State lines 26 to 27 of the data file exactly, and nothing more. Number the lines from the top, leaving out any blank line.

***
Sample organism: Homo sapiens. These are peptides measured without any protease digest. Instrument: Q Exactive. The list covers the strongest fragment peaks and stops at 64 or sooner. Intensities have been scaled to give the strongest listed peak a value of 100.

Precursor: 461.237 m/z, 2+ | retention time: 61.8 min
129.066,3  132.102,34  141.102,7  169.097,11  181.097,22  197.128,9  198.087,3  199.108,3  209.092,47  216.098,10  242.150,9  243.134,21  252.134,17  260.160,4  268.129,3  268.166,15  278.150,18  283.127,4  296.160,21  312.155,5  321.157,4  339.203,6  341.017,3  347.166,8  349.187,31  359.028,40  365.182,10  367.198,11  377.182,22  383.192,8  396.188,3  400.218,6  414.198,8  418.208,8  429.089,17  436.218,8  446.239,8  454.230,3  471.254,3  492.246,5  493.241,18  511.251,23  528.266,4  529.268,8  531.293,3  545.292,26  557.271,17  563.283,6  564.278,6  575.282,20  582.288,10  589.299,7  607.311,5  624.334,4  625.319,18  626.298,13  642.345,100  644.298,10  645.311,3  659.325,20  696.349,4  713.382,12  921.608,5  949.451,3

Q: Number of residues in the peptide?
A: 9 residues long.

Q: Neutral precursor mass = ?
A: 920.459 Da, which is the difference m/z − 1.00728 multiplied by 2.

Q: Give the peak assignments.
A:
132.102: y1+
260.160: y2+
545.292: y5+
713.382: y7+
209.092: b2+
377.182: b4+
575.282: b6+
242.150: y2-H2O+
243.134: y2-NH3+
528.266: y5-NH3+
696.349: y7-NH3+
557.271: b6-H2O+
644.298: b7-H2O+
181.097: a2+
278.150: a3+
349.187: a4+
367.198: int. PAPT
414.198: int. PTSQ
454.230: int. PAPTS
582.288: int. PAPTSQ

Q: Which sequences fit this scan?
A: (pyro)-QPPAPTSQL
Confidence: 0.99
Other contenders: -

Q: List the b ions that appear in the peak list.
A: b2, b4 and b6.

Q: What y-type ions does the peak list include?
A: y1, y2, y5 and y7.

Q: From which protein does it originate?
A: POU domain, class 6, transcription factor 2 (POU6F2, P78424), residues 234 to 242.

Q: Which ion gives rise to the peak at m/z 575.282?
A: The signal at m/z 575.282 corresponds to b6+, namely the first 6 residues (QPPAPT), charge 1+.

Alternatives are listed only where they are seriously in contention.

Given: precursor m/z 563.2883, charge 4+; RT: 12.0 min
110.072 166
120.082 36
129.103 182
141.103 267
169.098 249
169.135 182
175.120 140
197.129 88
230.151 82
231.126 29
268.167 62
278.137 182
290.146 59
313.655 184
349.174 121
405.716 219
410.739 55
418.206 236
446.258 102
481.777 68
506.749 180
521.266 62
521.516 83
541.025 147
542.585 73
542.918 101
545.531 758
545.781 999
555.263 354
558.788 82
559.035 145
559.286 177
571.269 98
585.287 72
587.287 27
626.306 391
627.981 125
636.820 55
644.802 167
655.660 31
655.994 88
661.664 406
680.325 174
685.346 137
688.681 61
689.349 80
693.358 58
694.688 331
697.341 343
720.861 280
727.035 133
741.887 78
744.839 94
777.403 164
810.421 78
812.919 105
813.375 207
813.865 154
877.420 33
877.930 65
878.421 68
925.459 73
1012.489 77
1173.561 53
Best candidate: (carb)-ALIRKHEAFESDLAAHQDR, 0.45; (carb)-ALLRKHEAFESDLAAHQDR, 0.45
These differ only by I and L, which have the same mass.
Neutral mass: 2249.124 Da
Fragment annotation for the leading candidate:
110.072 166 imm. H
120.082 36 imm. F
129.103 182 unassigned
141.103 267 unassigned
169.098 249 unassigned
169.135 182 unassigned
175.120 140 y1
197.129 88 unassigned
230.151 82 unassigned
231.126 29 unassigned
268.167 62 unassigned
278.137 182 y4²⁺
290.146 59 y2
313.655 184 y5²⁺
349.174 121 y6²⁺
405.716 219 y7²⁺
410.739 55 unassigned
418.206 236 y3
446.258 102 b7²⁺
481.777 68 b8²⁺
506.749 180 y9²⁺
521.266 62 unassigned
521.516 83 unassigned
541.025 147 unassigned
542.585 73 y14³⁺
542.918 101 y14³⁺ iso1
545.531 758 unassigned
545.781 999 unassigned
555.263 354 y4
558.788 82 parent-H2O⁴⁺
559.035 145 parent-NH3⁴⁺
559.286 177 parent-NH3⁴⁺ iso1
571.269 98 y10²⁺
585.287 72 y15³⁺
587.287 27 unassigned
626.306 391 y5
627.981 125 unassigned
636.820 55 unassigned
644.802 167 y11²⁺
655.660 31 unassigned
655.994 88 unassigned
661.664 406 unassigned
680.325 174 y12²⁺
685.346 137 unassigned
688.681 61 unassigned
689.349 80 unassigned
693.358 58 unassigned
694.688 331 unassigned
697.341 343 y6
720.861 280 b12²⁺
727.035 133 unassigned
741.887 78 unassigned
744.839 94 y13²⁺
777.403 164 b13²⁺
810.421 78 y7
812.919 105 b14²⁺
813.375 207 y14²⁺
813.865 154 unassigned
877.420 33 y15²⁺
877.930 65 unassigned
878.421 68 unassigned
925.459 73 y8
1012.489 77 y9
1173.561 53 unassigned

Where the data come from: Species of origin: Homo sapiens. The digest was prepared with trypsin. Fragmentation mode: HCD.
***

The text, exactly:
367.198: int. PAPT
414.198: int. PTSQ